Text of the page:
Tottenham: Why Dele Alli gets the best out of Harry Kane - Jermaine Jenas
Harry Kane beat Romelu Lukaku in Sunday's battle of the Premier League's top scorers, but Tottenham's 3-2 win over Everton demonstrated again how big a part Dele Alli plays in his success.
There have been times this season, especially in Europe, when Spurs boss Mauricio Pochettino has decided to play Alli out on the left and play Kane on his own up front.
When that happens, Kane looks isolated. It never seems to work.
Sunday showed how much Alli helps Kane when they play together, and vice versa. Between them, they scored three goals and, like an old-school strike pairing, they shared the workload as well.
Everton did not offer Lukaku anything like the same sort of support.
Like Kane, Lukaku is only 23 and still developing as a striker, and he is also banging in goals at a ridiculous rate.
But it was interesting to watch him and Kane in Sunday's game and, rather than examining their own individual strengths and weaknesses, look at what their teams did - or did not - do for them.
Alli has freedom when Spurs play three at the back
Going back to last season, the most obvious effect Alli has on Tottenham's attack is with the runs he makes beyond Kane to get behind the opposition defence.
Alli will always make good runs and, against Stoke and now Everton, he has made them to get into goalscoring positions - and taken his chances too.
He is a clever finisher, so those goals will keep coming for him, but it is the help he gives Kane when he finds pockets of space in front of the opposition back four that I think is having the biggest impact for Tottenham.
When Alli is close to Kane, whether he is occupying one of the centre-halves or making another centre-half think about which one of them he should be picking up, it gives Kane more space to operate in.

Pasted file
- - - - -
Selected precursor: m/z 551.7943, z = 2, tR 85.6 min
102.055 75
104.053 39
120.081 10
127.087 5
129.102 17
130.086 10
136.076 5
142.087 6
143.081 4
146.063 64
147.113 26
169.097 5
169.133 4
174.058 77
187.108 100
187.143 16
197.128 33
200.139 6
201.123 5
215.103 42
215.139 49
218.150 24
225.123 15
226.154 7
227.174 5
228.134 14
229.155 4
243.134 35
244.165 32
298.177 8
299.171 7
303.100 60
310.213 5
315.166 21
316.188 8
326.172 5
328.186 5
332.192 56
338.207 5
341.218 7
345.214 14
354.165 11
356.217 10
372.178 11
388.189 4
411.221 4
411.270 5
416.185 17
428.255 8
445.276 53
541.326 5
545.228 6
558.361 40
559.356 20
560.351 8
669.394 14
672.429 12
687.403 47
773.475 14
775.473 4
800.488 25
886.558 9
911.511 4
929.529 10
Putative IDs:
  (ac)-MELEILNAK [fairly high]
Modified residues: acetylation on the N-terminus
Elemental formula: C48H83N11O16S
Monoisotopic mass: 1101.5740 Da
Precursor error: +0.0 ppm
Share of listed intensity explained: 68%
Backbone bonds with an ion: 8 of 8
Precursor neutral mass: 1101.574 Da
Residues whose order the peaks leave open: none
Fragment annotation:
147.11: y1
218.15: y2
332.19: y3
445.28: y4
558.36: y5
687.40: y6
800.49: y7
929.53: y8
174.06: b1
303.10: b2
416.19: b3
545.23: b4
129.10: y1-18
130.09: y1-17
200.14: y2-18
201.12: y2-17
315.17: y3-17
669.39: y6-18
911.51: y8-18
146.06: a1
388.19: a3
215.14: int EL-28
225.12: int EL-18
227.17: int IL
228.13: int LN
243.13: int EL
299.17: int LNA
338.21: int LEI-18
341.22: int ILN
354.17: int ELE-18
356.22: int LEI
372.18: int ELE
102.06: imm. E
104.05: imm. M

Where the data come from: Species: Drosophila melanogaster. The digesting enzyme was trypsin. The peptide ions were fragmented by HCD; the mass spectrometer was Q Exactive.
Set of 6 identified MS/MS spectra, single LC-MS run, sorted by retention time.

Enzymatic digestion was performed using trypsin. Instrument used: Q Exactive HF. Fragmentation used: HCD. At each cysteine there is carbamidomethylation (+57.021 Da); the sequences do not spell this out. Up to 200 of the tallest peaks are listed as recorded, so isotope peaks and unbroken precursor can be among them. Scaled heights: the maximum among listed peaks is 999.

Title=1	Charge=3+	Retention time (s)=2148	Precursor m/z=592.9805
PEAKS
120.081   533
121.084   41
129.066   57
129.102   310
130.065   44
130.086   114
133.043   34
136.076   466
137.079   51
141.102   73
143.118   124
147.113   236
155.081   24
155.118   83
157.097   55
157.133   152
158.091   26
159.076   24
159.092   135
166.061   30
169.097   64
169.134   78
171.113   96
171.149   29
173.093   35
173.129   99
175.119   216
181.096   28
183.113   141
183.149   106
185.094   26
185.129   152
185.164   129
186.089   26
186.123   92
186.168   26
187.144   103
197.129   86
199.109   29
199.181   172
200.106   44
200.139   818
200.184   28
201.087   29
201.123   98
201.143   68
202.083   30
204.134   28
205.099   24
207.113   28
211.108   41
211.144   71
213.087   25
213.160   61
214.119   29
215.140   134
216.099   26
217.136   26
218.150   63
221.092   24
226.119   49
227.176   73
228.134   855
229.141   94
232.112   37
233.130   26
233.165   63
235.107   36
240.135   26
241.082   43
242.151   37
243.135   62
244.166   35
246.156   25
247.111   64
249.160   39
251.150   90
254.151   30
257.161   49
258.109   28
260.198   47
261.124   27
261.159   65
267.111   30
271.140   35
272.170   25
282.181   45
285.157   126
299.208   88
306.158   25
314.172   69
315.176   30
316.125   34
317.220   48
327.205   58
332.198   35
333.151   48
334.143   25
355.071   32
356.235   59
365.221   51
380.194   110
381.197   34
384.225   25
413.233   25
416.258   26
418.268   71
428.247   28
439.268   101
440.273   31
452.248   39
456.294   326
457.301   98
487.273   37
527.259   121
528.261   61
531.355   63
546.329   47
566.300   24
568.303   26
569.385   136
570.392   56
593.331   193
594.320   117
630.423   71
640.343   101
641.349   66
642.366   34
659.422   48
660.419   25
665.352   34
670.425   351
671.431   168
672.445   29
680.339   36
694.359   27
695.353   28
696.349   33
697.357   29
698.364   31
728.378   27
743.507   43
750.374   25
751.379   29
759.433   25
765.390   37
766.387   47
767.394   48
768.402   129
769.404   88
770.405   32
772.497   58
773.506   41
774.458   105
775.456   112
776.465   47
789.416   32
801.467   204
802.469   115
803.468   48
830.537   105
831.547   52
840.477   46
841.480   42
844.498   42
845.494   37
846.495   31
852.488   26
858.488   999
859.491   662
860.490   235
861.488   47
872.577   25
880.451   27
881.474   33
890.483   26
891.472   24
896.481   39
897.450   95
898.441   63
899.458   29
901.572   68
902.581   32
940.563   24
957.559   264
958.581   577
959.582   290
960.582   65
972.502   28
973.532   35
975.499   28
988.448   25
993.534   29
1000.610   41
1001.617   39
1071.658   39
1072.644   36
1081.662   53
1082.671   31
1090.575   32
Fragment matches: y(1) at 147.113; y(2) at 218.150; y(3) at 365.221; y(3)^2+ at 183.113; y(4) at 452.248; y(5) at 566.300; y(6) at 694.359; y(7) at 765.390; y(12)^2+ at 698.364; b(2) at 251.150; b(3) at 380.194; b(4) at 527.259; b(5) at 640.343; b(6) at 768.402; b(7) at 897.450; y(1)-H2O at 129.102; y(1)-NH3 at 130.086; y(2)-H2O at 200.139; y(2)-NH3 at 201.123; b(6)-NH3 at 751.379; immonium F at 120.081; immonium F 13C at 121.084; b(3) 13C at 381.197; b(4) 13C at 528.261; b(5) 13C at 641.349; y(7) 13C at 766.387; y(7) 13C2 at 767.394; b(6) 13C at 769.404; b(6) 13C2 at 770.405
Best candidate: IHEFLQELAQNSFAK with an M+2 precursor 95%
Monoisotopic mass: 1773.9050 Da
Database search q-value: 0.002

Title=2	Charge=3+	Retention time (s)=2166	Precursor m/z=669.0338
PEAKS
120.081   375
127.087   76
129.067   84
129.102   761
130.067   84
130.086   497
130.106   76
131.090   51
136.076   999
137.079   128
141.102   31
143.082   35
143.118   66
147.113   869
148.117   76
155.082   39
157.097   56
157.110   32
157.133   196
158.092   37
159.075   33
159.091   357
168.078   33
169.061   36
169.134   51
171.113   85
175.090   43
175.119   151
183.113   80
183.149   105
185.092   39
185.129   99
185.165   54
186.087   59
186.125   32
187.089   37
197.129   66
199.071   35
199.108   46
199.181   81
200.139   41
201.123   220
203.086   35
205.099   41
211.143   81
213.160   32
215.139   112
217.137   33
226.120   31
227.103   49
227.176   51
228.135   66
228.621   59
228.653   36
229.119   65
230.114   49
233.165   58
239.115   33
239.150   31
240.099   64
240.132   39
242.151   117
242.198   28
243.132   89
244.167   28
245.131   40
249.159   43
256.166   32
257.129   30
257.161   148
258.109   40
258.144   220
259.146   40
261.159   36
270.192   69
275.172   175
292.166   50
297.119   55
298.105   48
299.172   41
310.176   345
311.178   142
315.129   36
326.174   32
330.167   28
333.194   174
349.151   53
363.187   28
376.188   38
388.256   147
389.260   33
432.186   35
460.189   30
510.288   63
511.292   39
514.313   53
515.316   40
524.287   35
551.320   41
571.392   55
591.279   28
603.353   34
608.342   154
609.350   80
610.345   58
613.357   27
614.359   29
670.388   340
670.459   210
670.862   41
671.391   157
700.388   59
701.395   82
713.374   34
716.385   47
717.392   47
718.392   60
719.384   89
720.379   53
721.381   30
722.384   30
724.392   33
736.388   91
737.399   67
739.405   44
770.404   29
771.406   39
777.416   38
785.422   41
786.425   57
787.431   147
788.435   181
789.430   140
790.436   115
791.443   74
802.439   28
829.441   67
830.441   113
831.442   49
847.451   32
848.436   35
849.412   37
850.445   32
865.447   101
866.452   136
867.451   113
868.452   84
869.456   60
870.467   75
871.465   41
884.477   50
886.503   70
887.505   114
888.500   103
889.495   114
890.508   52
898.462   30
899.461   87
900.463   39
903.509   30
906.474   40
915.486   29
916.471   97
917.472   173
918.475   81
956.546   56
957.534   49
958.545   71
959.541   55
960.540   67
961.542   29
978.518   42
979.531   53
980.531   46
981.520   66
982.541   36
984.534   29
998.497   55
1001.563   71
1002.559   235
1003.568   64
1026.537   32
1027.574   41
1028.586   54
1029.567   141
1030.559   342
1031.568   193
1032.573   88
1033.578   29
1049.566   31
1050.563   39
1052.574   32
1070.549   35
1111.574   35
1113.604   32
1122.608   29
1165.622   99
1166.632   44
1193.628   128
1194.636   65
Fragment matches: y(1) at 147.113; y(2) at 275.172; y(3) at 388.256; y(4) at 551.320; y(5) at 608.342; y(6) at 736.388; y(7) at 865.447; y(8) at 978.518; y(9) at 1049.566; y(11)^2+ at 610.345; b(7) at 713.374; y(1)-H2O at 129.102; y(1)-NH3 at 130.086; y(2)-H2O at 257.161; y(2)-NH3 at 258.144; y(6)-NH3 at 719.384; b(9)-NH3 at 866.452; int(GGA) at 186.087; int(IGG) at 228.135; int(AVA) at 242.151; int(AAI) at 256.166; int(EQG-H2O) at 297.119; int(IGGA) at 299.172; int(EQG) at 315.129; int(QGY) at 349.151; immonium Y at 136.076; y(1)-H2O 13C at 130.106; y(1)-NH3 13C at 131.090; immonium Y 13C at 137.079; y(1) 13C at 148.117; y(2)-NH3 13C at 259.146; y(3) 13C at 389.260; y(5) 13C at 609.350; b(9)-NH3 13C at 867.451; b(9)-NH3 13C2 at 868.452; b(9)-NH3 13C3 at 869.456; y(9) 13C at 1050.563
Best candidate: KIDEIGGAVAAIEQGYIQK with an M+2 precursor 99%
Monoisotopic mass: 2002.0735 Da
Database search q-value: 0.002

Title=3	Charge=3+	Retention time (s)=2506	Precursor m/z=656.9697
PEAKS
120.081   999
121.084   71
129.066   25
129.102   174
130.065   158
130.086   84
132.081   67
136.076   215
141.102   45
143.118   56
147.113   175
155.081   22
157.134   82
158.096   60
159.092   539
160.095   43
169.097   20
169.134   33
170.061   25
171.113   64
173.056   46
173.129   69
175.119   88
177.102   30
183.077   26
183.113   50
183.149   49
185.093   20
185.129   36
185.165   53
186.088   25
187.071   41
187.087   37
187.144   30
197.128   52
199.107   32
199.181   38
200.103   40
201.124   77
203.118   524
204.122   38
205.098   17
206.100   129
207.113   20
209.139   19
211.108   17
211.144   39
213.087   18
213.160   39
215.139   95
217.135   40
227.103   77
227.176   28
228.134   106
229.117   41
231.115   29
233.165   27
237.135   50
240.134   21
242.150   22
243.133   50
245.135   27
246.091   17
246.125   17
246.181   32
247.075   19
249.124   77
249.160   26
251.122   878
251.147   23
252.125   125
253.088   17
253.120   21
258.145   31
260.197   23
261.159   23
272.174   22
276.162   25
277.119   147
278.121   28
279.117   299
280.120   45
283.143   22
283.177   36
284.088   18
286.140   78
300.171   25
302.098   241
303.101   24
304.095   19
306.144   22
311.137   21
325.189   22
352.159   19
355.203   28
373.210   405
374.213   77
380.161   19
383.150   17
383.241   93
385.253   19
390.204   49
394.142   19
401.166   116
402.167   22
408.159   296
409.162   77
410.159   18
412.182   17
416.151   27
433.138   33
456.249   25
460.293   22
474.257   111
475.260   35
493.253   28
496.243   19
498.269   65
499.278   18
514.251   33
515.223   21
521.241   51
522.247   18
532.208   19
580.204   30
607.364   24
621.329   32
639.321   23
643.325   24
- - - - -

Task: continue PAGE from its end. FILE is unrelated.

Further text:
There are even times when Kane comes short to get the ball, leaving Alli as the Tottenham player who is highest up the pitch.
That flexibility is down to the extra freedom that Pochettino has given Alli this season, especially since he switched to playing three at the back at the start of November.
When Spurs play in a 4-2-3-1 shape, Alli has more responsibility to stick in a certain position but, with the 3-4-2-1 formation they used against Everton, he is allowed to roam to stay closer to Kane.
When Pochettino changed formation, the whole point was to help his attack. It was not because they were leaking goals - it was because they were not scoring enough.
It has worked, and Alli has been one of those to benefit.
I think it has been easier for him to score goals in 2016-17 than it was last season because, even though the opposition teams are watching him more, he is getting into better goalscoring positions because he is already higher up the pitch.
Managers would pick Kane - defenders hate to mark Lukaku
While I saw what Alli and Spurs do to make Kane stronger, it was another story with Lukaku. In the Everton striker's case, I saw what might take him to the next level - but only from what his team were missing.
Kane had Alli and also Christian Eriksen playing around him at White Hart Lane, but Lukaku was in a completely different situation.
Everton manager Ronald Koeman got his tactics wrong, particularly in the first half, and gave Spurs too much respect.
I am not sure why he changed his approach because his side were on such a good run but they were very negative and their midfield played very deep.